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When Gullible Guineapig visits his aunt and uncle's house, his relatives find out just how gullible he really is. Gullible will believe just about anything - that eating carrots will make you invisible, that you can wash coal, and even that there are monsters in the basement. But seeing is believing, even if you're not so gullible, in this hilarious story of a trusting young guinea pig and his not-so-nice relatives. Never fear, our hero will have the last laugh.

Gullible's Troubles

Author: Margaret Shannon

Title: Gullible's Troubles

ISBN: 0395839335

ISBN13: 978-0395839331

Publisher: HMH Books for Young Readers; First Edition first Printing edition (March 30, 1998)

Language: English

Subcategory: Animals

Size pdf version: 1182 kb

Size epub version: 1805 kb

Size fb2 version: 1169 kb

Rating: 4.2/5

Pages: 32 pages


Reviews (6)
Kikora
My 4 and 6-yr olds love this book, and I love reading it to them! After borrowing it from the library several times I finally decided to go ahead and get our own copy. It's just really clever writing, the ending is great!
Kikora
My 4 and 6-yr olds love this book, and I love reading it to them! After borrowing it from the library several times I finally decided to go ahead and get our own copy. It's just really clever writing, the ending is great!
Connorise
I couldn't believe how mean and awful Gullible's family are to him. It's one thing to have an amusing and gullible character (Amelia Bedelia and the Dragon character in Dav Pilkey's book come to mind) who lives in a supportive environment, but this story has no redeeming qualities. The aunt feeds the poor lad moldy carrots for goodness sake!
It ends with a "joke-is-on-you", but it's too subtle for children to understand. Is the monster really there? Or just a figment of Gullible's imagination?
Bullies are a big issue in schools--this book makes it seem like it's okay to play mean jokes on one another. Even the faces of the family are harsh and mean.
Connorise
I couldn't believe how mean and awful Gullible's family are to him. It's one thing to have an amusing and gullible character (Amelia Bedelia and the Dragon character in Dav Pilkey's book come to mind) who lives in a supportive environment, but this story has no redeeming qualities. The aunt feeds the poor lad moldy carrots for goodness sake!
It ends with a "joke-is-on-you", but it's too subtle for children to understand. Is the monster really there? Or just a figment of Gullible's imagination?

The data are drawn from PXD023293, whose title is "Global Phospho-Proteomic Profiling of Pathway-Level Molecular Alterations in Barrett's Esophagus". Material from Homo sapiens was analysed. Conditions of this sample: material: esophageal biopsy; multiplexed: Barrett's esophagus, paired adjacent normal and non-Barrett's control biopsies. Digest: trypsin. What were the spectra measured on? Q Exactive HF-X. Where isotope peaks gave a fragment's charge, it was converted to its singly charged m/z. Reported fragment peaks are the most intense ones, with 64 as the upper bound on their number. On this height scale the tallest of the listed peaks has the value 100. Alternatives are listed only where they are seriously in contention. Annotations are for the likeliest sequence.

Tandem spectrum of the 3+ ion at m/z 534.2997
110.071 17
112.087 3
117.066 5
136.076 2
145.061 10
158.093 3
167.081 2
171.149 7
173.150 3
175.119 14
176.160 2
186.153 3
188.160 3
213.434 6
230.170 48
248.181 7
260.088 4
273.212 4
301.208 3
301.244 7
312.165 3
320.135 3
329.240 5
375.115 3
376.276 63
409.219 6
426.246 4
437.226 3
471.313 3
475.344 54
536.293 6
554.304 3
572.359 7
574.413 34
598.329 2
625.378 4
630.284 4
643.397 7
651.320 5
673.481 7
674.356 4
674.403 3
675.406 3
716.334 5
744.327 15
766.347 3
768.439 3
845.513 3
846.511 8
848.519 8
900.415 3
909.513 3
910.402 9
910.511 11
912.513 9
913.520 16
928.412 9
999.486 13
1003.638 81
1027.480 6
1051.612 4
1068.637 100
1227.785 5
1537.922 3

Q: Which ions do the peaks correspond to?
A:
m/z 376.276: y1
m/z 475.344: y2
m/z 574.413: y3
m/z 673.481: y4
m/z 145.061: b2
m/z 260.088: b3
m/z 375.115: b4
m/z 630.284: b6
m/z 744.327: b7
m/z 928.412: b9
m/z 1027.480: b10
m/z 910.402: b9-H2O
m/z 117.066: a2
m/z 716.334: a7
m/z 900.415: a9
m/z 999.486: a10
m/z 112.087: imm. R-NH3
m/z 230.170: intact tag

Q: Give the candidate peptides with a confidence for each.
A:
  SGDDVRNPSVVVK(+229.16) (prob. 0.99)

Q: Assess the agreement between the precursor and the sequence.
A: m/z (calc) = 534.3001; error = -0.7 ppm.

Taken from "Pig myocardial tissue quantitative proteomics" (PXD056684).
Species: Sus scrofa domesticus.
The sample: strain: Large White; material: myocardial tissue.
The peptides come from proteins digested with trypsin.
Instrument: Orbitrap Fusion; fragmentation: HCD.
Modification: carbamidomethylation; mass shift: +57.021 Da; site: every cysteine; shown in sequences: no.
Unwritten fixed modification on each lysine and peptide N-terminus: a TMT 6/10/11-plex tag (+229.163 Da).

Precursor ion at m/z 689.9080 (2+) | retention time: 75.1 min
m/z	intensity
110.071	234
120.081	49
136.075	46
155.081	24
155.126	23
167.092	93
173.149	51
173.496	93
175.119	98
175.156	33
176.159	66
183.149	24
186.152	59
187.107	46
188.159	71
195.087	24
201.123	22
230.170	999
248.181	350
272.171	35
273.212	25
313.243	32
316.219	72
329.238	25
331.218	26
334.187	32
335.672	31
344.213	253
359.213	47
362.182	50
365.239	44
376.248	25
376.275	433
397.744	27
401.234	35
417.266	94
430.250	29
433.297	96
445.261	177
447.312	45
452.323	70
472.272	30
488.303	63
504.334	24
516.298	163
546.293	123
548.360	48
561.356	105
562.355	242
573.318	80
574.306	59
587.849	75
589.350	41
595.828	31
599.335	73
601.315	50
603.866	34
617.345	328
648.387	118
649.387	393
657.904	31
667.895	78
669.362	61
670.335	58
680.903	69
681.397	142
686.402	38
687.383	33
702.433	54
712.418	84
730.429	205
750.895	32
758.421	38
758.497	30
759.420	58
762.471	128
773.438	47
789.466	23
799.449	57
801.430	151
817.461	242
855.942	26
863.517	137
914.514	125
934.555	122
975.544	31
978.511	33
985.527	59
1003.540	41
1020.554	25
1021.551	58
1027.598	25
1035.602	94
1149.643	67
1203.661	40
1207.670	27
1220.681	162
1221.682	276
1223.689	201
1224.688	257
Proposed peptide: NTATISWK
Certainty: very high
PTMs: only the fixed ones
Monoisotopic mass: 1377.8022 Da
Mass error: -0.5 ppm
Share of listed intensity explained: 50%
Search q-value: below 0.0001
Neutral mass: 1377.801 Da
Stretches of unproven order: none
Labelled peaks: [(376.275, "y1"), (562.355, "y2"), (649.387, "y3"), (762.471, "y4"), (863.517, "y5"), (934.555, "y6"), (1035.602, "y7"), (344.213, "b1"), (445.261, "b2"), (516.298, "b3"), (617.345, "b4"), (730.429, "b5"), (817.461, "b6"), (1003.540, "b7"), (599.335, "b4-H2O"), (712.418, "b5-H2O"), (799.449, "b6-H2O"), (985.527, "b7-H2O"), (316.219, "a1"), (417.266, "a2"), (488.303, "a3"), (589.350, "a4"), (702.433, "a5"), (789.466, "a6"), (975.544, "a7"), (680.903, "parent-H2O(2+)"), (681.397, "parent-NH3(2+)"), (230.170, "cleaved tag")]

Bullies are a big issue in schools--this book makes it seem like it's okay to play mean jokes on one another. Even the faces of the family are harsh and mean.
Levion
This book is not one to read to young children. My three year old just looked puzzled at why the adults would tell him such lies and was upset at the very obvious meanness they demonstrated as they tried to just get rid of him. However because she was not old enough to understand irony she didn't get the ending. She just kept asking if the monster was real. Not a good book!
Levion
This book is not one to read to young children. My three year old just looked puzzled at why the adults would tell him such lies and was upset at the very obvious meanness they demonstrated as they tried to just get rid of him. However because she was not old enough to understand irony she didn't get the ending. She just kept asking if the monster was real. Not a good book!
Danrad
Poor little Gullible visits his relatives who continuously invent stories to occupy his time or get him out of their hair or scare him... Eventually sweet little Gullible has the last laugh. The illustrations are charming and the story is original - it's one my son requests often.
Danrad
Poor little Gullible visits his relatives who continuously invent stories to occupy his time or get him out of their hair or scare him... Eventually sweet little Gullible has the last laugh. The illustrations are charming and the story is original - it's one my son requests often.
Nahn
If you have a little one trying to overcome the fear of monsters, please do not try this book...Telling little children the consequence of lying is a good lesson, however, telling them monsters really exist by this way, I think that will only stifle the intended lesson.
Nahn
If you have a little one trying to overcome the fear of monsters, please do not try this book...Telling little children the consequence of lying is a good lesson, however, telling them monsters really exist by this way, I think that will only stifle the intended lesson.
Dranar
I was very disappointed with this story,which I purchased based on the positive reviews. The main character is gullible by nature, a fact which his family (including the adults) exploits. They seem to tell him lies out of sheer meanness. I thought the ending was weak, rather than redemptive. I bought this to give as a gift, but have decided not to give it.
Dranar
I was very disappointed with this story,which I purchased based on the positive reviews. The main character is gullible by nature, a fact which his family (including the adults) exploits. They seem to tell him lies out of sheer meanness. I thought the ending was weak, rather than redemptive. I bought this to give as a gift, but have decided not to give it.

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